Blog Posts for Arts Education Network

Here Comes Summer … Time to Get to Work!

Posted by Ms. Jennifer A. B. Maddux, May 23, 2018 0 comments

It’s the final countdown! Students stroll down the hallways chatting about summer vacation plans, teachers eyeball stacks of books in the corner and make plans for clean-up and storage, and school leaders are wrapping up teacher evaluation cycles and planning end-of-the-year assemblies. Everyone is racing to the finish line! Now would be a terrible time for arts organizations to reach out to schools to talk about future partnerships, right? WRONG! As they wind down, we should be winding up. As you begin to brainstorm ways to connect with your local schools, here’s a quick list of tips to make the most out of their summer vacation.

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Leaning In With the Arts

Posted by Ms. Argy Nestor, May 09, 2018 0 comments

Whatever your role is in arts education, the challenges of the world and today’s issues are seeping into our work (and even our play), much more than they did even a year ago or five years ago. Each day educators interact with young people facing challenges like food insecurity, immigration, and deportation issues, social or emotional health, fear of school shootings, sexual and gender orientation, just to name a few. In addition, teachers are challenged with standards, assessments, student behaviors, media literacy, school climate, student engagement, and much more. Many of these topics are intertwined. The issues weigh on our minds. I am hopeful that the arts will help us not only get through this difficult period but make us stronger!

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Arts Integrated AND Bilingual

Posted by Ms. Danel Malan, May 02, 2018 0 comments

So many teachers and other artists have asked, “Why bilingual?”, because it was how I wanted to share Latino culture through language, my personal mission as an Artistic Director. Then the old lightbulb exploded and for two years of graduate school I started (and continue) to work on my case study. Working in two counties and several schools, I have set out to quantitatively measure the percentage of higher comprehensive learning from students who have participated in one of our bilingual arts-integrated residencies. It has been exciting research for a data nerd because it is a unique study. I had to piecemeal it together: studies in arts integration, studies in bilingual integration, and all the other forms of both in between—for example, arts-learning does not necessarily imply arts-integrated.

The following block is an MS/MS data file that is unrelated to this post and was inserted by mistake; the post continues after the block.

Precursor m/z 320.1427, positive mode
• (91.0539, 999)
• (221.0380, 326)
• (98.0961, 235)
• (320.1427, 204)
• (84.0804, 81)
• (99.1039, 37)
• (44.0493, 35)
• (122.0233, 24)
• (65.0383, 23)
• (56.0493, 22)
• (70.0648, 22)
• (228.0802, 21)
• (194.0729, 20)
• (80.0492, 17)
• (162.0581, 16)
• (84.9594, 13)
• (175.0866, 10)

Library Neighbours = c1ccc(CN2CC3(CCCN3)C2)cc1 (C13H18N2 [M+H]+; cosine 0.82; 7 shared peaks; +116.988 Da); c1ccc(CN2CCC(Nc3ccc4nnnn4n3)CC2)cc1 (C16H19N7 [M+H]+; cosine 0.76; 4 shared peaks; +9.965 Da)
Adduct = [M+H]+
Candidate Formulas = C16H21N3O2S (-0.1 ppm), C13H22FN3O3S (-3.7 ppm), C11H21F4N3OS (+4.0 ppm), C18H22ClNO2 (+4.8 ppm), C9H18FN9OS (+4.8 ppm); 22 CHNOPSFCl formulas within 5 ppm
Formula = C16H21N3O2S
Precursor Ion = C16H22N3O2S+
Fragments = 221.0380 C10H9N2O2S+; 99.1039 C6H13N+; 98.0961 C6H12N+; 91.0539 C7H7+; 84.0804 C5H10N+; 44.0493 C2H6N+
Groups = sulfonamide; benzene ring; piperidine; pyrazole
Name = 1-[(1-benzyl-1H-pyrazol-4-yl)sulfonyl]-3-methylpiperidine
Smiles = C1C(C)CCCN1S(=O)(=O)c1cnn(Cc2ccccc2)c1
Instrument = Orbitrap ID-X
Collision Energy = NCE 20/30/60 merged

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Creating Space for Collaboration: The Heartbeat of the Arts

Posted by Ms. Ahava Silkey-Jones, Apr 25, 2018 0 comments

One of the most enriching aspects of working in the arts is being a part of collaborative partnerships. I see the quality of the work we do as arts administrators as a direct reflection of the relationships and partnerships we’ve developed with other artists, organizations, and practitioners. Student work takes on a life of its own when students create work together. When a violinist, a poet, and a dancer collaborate on a project, or a community partner works with students to reinvent and add meaning to a cultural performance, the audience can feel and see the difference on stage from the depth of that relationship and experience. I was reminded a few weeks ago of the importance of encouraging, expecting, and creating the opportunity for collaboration in the schools and arts institutions we lead.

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A Conversation with Kansas Pioneer Laura Ramberg

Posted by Margaret Weisbrod Morris, Apr 18, 2018 0 comments

Laura Ramberg is a ceramicist, sculptor, and dancer who has been working as an artist in the Lawrence, Kansas community for the past 40 years. A true innovator and creative pioneer, she has taught art classes three times a week at the Douglas County Juvenile Detention Center in Lawrence for two decades. Working with literally hundreds of students over 20 years, she has witnessed fluctuations in policy, changes in facilities, and the digital revolution in youth culture. She has experienced firsthand how art can help people in crisis in the moment, but also how it can change their lives. Arts Education Council member Margaret Weisbrod Morris sat down with Laura to hear about her experiences working with incarcerated youth.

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Arts Education: Nothing Standard Here

Posted by Daryl Ward, Apr 04, 2018 0 comments

After a recent successful community event, I was able to meet with different community business leaders, one of whom asked the ubiquitous question: How can we, as community leaders, help education? My answer likely surprised him when I said, “You can stop talking out of both sides of your mouth.” He looked at me somewhat stunned as I continued. “You can quit saying that you want us to produce problem-solvers, creative thinkers, and collaborative workers while also complaining about ‘school grades’ that are based on standardized tests that assess none of those things.” My point was simple: You need to demand better data. You need to critique the misuse of standardized test data.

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